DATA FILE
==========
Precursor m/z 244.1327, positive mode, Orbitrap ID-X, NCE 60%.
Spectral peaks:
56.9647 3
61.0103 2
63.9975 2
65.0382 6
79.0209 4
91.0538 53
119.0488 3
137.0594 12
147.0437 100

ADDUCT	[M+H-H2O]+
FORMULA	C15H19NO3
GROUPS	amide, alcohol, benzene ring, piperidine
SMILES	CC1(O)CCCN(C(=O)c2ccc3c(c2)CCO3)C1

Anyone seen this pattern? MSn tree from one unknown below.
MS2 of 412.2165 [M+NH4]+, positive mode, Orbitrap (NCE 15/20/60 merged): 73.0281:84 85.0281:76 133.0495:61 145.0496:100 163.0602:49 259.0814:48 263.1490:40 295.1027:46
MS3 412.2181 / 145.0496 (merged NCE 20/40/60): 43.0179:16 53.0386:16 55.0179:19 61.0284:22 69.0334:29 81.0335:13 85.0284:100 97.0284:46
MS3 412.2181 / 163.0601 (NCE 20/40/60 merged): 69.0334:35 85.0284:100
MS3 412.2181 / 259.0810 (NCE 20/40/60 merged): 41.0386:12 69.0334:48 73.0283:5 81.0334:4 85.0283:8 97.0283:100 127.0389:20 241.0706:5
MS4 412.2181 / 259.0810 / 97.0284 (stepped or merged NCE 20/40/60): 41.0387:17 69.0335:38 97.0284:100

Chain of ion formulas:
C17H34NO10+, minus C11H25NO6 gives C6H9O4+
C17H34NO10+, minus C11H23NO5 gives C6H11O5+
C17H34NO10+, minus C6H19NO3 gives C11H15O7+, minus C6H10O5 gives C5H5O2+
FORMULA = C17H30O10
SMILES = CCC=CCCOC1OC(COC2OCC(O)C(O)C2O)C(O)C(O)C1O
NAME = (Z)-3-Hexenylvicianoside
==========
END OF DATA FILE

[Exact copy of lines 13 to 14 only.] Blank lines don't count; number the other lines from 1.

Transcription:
FORMULA	C15H19NO3
GROUPS	amide, alcohol, benzene ring, piperidine